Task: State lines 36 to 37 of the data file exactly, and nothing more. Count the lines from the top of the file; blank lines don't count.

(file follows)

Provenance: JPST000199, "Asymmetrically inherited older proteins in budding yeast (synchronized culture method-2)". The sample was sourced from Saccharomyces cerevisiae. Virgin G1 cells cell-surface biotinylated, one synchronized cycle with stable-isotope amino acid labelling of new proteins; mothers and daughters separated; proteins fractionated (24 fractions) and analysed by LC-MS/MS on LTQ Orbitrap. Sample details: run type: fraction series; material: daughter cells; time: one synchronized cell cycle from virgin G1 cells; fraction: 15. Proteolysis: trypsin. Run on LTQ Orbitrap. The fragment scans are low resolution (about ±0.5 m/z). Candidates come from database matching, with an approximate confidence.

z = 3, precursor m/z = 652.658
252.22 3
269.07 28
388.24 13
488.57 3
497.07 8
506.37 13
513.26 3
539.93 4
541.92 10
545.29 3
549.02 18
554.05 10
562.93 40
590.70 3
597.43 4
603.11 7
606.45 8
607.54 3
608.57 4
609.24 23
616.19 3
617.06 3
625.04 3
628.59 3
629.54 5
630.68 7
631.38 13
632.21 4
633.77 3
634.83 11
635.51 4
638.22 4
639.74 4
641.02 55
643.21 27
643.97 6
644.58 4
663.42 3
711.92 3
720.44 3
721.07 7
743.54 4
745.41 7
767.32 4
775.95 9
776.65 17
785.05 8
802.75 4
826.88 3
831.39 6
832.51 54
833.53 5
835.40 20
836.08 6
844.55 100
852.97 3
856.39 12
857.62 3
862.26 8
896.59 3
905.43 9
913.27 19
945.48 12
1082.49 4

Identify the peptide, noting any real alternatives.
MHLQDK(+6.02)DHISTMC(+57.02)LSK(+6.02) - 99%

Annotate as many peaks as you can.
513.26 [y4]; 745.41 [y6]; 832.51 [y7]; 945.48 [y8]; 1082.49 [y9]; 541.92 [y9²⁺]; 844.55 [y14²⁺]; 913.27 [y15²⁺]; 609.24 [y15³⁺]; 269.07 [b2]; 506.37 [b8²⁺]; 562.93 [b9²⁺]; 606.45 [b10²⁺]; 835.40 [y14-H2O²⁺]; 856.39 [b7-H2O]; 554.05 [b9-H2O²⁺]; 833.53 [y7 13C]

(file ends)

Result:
641.02 55
643.21 27